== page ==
Paul Barrett Insurance Services Blog
This is the first part of a two part series on heart disease. We will first discuss Coronary Artery Disease ( CAD). Next month Congestive Heart Failure (CHF) will be presented. Causes, signs and symptoms, diagnosis, medical therapies, and procedures that restore blood flow to the heart will be examined. CAD occurs when the arteries that bring blood, O2 and nutrients become damaged. Cholesterol- containing deposits (plaques) and inflammation are the usual causes of CAD. Over time these plaques build up and cause narrowing of the arteries. This leads to decreased blood flow and, in some cases, symptoms such as chest pain (angina), shortness of breath, profuse sweating and fatigue. A complete blockage causes a myocardial infarction ( MI- heart attack). Some people can have no symptoms and suffer a major heart attack as the first awareness that they have heart disease. The damage to the coronary arteries is caused by smoking, HTN (high blood pressure), elevated cholesterol ( especially the bad kinds- LDL and VLDL ), diabetes ,and a sedentary lifestyle (couch potato). Once damage has occurred, fatty cholesterol-laden plaques accumulate at the site of injury (atherosclerosis) and cause various degrees of blockage.The blood platelets that clump at the site of injury can form a clot that further blocks the artery.
Risk factors include age, male sex (women over sixty-five have similar risk), smoking, elevated cholesterol, HTN, diabetes, obesity, sleep apnea, and family history. If a man has a father or brother with significant CAD, or MI under fifty-five he needs to undergo a full cardiac evaluation even without any signs or other risk factors. Sometimes these risk factors are additive. If you are obese,smoke,and have HTN, you are more at risk to be diabetic,and that raises your risk of CAD many fold. Complications of severe CAD and/or MI are angina, heart failure due to damaged heart muscle which is to weak to pump blood effectively, and abnormal heartbeats due to decreased blood flow to the heart’s electrical system.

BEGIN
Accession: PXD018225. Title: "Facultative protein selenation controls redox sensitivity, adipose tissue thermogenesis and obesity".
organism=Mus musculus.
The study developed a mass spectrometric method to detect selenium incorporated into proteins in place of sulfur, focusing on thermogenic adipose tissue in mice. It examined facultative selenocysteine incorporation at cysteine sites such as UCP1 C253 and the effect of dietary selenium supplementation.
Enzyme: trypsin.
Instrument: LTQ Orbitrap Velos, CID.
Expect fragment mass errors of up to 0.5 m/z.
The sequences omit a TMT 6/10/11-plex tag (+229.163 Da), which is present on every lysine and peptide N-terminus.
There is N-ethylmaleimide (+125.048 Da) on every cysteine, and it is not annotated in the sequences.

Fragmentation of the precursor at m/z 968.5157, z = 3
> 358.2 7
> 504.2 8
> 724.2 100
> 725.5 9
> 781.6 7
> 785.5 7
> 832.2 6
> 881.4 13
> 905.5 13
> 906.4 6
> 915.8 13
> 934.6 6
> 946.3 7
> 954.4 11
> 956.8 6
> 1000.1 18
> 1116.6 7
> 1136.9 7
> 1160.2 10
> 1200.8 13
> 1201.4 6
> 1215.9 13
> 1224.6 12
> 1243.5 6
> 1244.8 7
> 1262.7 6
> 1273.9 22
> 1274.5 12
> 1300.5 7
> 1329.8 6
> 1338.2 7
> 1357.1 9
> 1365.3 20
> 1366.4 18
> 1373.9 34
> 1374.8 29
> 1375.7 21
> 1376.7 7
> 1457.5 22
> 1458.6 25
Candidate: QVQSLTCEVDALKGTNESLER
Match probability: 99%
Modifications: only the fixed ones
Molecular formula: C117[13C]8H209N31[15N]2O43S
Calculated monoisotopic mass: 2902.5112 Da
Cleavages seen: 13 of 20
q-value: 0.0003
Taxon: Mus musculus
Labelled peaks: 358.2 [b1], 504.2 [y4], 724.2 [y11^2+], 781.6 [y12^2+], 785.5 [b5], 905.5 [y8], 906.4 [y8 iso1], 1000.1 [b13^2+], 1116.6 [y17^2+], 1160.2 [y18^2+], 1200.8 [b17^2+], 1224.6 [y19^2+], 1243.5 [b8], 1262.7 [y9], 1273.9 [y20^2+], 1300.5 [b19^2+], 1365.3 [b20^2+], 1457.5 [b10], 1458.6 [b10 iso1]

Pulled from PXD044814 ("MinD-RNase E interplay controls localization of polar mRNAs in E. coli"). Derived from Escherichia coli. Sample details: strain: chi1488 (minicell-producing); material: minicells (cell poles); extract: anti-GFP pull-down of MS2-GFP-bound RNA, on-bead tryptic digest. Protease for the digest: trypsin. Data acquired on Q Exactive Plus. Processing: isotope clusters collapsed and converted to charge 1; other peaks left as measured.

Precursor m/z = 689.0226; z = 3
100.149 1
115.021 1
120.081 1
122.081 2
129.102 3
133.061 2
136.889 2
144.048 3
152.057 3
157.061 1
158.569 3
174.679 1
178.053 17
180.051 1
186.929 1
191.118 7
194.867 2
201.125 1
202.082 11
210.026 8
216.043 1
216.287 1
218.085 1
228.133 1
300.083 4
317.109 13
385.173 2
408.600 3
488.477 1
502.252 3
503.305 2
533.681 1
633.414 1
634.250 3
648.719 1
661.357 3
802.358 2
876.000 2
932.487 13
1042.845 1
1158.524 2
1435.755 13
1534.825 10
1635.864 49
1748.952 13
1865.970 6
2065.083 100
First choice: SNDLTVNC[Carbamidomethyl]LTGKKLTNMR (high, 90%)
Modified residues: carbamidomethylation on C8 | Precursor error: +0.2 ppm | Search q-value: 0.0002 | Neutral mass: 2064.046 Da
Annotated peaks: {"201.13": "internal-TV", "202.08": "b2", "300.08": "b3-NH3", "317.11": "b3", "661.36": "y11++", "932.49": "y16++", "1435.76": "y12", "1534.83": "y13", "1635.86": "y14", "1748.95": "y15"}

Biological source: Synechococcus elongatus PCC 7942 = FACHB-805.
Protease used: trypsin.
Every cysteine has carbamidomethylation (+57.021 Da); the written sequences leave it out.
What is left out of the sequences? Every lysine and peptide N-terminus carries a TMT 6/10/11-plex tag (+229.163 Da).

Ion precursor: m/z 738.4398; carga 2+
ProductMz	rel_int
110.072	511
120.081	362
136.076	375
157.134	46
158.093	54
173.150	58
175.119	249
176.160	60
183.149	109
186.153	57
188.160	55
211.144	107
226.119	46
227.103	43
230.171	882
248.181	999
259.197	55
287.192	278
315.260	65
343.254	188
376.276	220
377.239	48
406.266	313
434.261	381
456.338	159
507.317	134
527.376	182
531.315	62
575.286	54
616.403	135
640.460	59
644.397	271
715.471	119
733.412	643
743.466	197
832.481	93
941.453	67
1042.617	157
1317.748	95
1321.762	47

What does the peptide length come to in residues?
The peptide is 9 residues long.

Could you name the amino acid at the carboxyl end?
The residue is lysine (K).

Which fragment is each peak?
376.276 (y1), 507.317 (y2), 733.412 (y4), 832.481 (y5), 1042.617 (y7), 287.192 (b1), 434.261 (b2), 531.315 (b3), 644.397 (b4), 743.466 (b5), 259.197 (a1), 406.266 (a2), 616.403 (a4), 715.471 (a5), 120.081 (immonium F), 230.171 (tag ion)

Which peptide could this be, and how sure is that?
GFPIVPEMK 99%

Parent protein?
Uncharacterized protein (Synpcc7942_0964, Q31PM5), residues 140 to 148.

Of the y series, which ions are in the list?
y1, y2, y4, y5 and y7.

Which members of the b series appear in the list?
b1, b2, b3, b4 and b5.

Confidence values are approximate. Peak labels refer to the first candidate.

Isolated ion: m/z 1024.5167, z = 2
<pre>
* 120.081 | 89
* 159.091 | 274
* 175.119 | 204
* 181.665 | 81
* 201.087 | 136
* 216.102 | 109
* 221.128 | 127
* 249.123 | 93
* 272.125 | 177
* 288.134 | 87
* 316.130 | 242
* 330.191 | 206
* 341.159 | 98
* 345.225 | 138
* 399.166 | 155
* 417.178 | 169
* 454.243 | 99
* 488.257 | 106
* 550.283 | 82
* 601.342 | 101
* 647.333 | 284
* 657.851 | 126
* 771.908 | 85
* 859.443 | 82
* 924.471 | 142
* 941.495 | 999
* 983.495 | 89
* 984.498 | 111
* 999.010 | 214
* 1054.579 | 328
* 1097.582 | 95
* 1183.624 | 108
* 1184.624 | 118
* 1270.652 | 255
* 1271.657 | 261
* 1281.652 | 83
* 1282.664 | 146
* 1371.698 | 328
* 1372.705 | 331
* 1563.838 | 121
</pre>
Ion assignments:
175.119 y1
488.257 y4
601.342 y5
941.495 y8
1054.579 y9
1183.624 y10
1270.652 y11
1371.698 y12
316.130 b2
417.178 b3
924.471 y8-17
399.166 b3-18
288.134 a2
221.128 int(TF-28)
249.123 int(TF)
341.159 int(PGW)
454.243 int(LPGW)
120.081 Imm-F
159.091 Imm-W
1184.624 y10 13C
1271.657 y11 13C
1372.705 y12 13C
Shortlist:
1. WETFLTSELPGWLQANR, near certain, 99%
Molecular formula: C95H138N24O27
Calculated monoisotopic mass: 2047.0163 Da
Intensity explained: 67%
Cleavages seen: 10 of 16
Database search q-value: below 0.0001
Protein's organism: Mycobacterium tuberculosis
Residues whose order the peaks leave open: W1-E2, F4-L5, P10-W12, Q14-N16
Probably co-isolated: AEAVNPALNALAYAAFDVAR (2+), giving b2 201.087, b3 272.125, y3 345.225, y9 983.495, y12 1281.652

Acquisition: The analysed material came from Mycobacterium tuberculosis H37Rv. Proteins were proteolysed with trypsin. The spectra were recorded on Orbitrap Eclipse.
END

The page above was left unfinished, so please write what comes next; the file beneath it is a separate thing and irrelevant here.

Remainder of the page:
Diagnosis includes an EKG (electrocardiogram), which can show patterns of decreased blood flow (ischemia) and previous heart attacks ( MI). Sometimes people have had heart attacks and don’t even know it!). A Holter monitor is a 24 hour recording of the EKG which can show heart changes during exertion or stress. It is the size of an iPod. A cardiac echocardiogram( a type of sonogram) can show the heart in real time motion and is used with an exercise stress test to detect signs of weakened heart motion. This can mean decreased blood flow and a poorly functioning heart. The gold standard of diagnosis is a cardiac catheterization. This procedure involves injecting a dye that is seen in real time showing if the coronary arteries are blocked or open. The dye is injected in vein in the arm or leg and circulates to the heart.
The treatment of CAD consists of lifestyle changes, medications,and possible medical procedures to restore the flow of blood to the heart. The most important lifestyle change involves quitting smoking. Smoking is responsible for CAD, lung cancer, COPD (emphysema), and decreased wound healing. Diet has serious consequences, but one should not go overboard with drastic changes. These are not sustainable in the long term. Plans like weight-watchers, which allow you to eat almost anything in moderation work best. The only food best avoided is most fast-food, since it is loaded with saturated fats and salt. Beginning a low impact exercise program of walking 30 minutes per day.Losing the weight will take stress off of the heart and decrease blood pressure and , sometimes, blood sugar as well. Any form of meditation will lower stress levels which is great for the heart.
Medications that lower cholesterol have greatly reduced the incidence of CAD. Drugs such as statins lower the LDL ( “bad cholesterol”)and raise the HDL (“good cholesterol”). This can decrease the size of plaques in the artery. A baby aspirin (81mg) can prevent platelets from sticking to damaged arteries causing clots that block blood flow. People need to discuss which drugs are right for them.
Procedures that restore blood flow through coronary arteries are used in the most severe blockages. This consists of passing a deflated balloon attached to a thin tube through the blockage and is then inflated to compress the blockage. Sometimes a stent is left in place releasing medication to keep the artery open. This is called angioplasty.
CAD is a condition with multiple causes and solutions. Even a bad family history can be significantly improved by early monitoring and timely intervention.
Keith M Oshan, MD